“There was a very conscious decision to put condoms everywhere in all the UN peacekeeping offices—all the restrooms, offices, they’re everywhere and you can get them by the fistful, if you look at some of the numbers at how many condoms we bring into Liberia—I mean, millions—you really, really wonder, ‘what on earth?’ he said.

Mr. Banbury recognized a tension between the “signal” bringing millions of condoms to a mission could convey, and the intention of the UN behind it, for an agency with a persistent problem of sexual abuse and exploitation.

That is why, he said, “We’re working very hard to prevent that, telling our personnel, particularly uniformed personnel, but not only, that they should not be fraternizing, even in a consensual way, with the local population.”

He said another challenge for peacekeeping operations was a lack of consensus on responsibilities amongst the UN Security Council, host governments, humanitarian actors, and UN Peacekeeping. “What is it that we are trying to achieve in that country and who is doing what? Is it a peace and security agenda, is it a development agenda, is it a human rights agenda, is it all of it?” he asked.

“Unless we have clarity on what exactly the objectives are and who is responsible for pursuing it, we end up with the types of situations, far from desirable, that Sarah and Simon point to, where you have UN peacekeeping personnel providing services where it may or may not be related to their mandate. They certainly aren’t resourced to do it,” he said.

The Assistant Secretary-General also raised concerns about the adverse impact on locals systems when a peacekeeping mission provides health services without building up a sustainable national system.

“If the UN doctor or nurse are there, and are going to provide good care, does that impede the development of national healthcare systems?” he asked. “If we’re in a country and 10 years later the UN provided a lot of medical care, and they can tick off the tens of thousands of people they assisted, or maybe they can’t because data is not there, but is the local clinic in any better shape than it was than when the UN Peacekeeping mission arrived 10 years earlier, and it would be a real shame if the local healthcare system is not in any better shape at the end of the 10 years than it was at the beginning.”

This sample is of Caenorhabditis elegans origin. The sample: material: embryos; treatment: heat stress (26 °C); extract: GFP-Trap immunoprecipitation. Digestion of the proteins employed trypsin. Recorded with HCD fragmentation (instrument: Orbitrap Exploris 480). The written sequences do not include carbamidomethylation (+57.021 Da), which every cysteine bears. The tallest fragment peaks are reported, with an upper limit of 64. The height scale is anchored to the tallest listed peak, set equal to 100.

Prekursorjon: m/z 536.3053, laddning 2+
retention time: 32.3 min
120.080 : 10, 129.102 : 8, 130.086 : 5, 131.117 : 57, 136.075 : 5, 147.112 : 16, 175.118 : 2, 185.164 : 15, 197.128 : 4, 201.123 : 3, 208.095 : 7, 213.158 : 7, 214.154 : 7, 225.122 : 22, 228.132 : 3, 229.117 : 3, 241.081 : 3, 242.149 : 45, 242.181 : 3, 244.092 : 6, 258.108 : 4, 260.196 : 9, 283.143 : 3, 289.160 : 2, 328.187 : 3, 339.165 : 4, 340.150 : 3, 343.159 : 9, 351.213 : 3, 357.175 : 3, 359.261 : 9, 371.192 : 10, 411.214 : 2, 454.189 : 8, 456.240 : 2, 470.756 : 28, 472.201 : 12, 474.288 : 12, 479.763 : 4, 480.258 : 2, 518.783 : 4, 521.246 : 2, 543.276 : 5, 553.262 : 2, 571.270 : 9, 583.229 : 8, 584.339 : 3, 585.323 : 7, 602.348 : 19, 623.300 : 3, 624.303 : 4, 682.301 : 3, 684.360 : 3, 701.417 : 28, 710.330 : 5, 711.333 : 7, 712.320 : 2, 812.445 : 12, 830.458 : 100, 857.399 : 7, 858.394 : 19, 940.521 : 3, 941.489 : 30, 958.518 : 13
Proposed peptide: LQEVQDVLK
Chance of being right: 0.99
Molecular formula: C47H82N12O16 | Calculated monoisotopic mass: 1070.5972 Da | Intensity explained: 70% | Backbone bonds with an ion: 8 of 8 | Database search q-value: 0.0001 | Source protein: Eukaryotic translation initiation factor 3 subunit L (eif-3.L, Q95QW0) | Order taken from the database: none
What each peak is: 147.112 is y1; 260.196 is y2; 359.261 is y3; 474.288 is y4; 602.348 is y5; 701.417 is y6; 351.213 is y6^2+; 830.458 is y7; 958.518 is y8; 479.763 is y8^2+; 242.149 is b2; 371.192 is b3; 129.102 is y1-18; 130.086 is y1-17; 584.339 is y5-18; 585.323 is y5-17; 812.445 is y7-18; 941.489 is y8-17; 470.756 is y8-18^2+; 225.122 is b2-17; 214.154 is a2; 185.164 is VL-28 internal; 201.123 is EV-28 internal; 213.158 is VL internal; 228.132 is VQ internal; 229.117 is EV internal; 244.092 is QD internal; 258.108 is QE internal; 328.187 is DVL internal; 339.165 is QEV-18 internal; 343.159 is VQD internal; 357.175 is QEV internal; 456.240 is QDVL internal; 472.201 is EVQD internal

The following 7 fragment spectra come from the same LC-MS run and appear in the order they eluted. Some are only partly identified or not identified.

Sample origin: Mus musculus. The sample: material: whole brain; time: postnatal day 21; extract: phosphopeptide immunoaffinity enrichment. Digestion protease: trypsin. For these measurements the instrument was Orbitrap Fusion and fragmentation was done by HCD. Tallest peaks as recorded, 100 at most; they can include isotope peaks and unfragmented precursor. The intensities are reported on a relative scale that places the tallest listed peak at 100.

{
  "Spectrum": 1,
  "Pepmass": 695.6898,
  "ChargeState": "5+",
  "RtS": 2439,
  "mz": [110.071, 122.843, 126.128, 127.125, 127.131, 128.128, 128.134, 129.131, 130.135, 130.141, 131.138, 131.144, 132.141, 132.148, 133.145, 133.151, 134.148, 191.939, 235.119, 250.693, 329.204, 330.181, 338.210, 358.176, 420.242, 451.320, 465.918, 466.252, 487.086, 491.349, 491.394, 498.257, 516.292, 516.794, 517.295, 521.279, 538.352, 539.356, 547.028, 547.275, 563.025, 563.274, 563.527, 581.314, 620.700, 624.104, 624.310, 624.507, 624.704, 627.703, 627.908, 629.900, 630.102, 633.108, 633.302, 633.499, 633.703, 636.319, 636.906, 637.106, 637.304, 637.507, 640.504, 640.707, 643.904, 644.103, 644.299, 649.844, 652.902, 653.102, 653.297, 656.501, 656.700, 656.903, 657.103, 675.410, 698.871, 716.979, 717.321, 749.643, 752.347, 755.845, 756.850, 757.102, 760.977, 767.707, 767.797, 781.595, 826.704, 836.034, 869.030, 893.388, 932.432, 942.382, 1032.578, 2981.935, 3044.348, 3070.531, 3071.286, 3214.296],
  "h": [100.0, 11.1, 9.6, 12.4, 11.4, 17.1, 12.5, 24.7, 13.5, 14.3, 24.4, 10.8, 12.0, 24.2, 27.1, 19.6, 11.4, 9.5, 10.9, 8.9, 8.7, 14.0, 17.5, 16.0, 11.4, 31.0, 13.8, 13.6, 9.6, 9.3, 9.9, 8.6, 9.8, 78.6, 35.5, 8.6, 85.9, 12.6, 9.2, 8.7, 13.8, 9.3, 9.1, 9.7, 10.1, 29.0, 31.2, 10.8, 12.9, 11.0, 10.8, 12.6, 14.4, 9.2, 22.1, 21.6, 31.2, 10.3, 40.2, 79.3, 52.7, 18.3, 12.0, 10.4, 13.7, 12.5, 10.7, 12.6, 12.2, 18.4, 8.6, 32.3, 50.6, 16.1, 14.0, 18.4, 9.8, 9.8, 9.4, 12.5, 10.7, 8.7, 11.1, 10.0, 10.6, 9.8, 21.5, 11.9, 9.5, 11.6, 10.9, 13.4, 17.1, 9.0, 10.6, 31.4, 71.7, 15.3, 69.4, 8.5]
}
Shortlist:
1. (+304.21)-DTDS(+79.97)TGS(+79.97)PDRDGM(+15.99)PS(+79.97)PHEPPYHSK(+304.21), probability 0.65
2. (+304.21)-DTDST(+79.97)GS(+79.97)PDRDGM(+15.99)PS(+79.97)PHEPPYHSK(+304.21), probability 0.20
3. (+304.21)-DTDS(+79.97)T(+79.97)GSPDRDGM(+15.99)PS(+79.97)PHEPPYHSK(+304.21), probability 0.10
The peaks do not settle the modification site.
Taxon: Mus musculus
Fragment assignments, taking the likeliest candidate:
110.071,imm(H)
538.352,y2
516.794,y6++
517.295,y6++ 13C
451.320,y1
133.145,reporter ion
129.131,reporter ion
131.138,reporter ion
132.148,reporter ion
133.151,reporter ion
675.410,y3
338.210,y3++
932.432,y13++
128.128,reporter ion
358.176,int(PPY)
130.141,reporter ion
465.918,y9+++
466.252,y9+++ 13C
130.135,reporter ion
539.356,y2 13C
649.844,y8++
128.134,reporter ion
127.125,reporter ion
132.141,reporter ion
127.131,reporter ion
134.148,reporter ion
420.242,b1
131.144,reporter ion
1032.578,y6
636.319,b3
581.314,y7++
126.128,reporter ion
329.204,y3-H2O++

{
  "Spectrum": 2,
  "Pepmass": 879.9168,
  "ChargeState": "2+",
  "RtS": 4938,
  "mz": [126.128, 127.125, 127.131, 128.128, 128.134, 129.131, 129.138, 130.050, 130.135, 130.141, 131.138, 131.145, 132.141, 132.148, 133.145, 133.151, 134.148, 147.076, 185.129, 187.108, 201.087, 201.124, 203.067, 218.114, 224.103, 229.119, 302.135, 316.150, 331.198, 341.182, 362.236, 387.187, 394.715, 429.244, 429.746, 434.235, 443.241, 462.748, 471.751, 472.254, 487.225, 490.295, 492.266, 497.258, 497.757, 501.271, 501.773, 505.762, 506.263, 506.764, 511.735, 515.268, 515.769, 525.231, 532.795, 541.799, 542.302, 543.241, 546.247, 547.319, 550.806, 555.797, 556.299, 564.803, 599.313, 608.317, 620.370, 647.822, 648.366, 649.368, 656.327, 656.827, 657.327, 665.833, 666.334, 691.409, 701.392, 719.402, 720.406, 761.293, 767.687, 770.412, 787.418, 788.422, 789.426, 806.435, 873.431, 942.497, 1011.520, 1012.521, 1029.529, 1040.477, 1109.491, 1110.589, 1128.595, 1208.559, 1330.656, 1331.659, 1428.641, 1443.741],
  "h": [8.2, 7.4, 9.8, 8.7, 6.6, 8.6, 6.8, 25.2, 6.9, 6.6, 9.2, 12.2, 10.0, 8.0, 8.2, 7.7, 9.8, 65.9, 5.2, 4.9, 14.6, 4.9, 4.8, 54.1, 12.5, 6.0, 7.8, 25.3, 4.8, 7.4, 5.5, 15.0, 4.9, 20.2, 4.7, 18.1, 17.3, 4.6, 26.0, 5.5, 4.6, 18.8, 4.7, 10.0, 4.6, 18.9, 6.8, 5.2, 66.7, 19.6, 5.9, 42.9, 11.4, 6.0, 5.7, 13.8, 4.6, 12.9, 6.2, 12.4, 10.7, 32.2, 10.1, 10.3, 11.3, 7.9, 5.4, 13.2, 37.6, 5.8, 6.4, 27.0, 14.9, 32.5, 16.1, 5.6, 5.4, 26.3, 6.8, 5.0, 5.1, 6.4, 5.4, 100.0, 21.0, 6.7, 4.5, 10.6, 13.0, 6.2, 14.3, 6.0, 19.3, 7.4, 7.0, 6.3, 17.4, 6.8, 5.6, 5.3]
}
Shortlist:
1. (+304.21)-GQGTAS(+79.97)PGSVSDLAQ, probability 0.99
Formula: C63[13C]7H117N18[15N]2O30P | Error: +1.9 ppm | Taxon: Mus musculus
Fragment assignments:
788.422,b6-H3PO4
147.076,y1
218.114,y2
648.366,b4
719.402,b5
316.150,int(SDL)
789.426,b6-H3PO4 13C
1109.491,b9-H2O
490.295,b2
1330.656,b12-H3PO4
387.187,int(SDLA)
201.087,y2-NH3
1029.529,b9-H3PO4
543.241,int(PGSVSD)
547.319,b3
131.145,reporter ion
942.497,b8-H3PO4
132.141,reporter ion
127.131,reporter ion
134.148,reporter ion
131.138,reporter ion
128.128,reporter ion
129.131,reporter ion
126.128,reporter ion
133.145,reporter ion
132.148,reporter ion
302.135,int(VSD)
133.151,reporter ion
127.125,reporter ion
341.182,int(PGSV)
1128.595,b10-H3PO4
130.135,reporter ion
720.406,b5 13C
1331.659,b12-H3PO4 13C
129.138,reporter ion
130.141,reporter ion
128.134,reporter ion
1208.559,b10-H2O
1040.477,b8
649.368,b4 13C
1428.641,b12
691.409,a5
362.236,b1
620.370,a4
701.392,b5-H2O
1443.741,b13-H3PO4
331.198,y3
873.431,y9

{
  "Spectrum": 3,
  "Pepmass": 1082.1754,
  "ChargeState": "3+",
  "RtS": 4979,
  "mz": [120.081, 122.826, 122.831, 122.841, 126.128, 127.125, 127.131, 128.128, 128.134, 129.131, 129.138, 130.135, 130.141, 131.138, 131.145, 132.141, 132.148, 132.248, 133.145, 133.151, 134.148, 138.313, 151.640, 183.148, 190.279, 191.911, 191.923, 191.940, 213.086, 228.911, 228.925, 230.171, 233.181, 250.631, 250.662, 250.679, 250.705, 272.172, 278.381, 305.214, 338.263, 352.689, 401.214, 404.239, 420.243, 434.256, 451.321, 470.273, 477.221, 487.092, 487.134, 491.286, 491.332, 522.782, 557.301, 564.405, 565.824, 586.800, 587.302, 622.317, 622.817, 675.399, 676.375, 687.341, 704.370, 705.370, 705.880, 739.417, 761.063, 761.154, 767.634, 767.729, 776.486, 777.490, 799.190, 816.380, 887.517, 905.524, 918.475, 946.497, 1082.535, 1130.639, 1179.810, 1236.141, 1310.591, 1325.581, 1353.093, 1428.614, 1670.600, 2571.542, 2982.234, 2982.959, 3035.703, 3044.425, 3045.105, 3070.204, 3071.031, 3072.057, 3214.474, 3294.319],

Mr. Banbury said that the range of opinions among Troop Contributing Countries (TCCs) about peacekeeper relations with the host populations, including methods for providing healthcare, mean “it’s hard for us in the secretariat to develop a single approach, even differentiated for different conflict situations, because of the varied views of our TCCs that we have to take into account.”

He mentioned favorably that the UN Supervision Mission in Syria (UNMIS) was the first peacekeeping mission to provide mental health services to peacekeepers.

Ms. Davies lamented the scant existing information on peacekeeping and health. “Most the literature that we found tended to focus on peacekeepers deployed from Europe, Australia, Asia, and to a lesser extent South America,” she said. Noticeably absent from the list, was research on peacekeeping missions in Africa.

Dr. Adarsh Tiwathia is UN Peacekeeping’s Senior Medical Officer. She disagreed with the report’s authors that the UN should bear the brunt of responsibility—and cost—of pre-deployment medical checks for peacekeepers. National militaries, she said, are already conducting similar screenings annually. “We want to move away from the UN taking responsibility for this —we can’t—with 125,000 soldiers rotating every year, it is an onerous task, we can’t really do it,” she said.

She concluded the panel by reminding the audience that while the term “standard of care” is often evoked at the UN, it does not have a universal definition. The UN medical services are currently establishing guidelines for all member states to follow in areas including hygiene, safety, and surgeries in the field, she said.

“A standard of care in New York is going to be different from standard of care in Mali, and different in India—my country—and it is going to be totally different from a field hospital,” she said. “I have a military background, what standard of care we give, what is acceptable in a military environment, in a warzone, is not what would be acceptable in Cornell or NYU [hospital], so medical services are playing catch-up, trying to put in place standards of care,” she said.

Warren Hoge, IPI Senior Adviser for External Relations, moderated the conversation.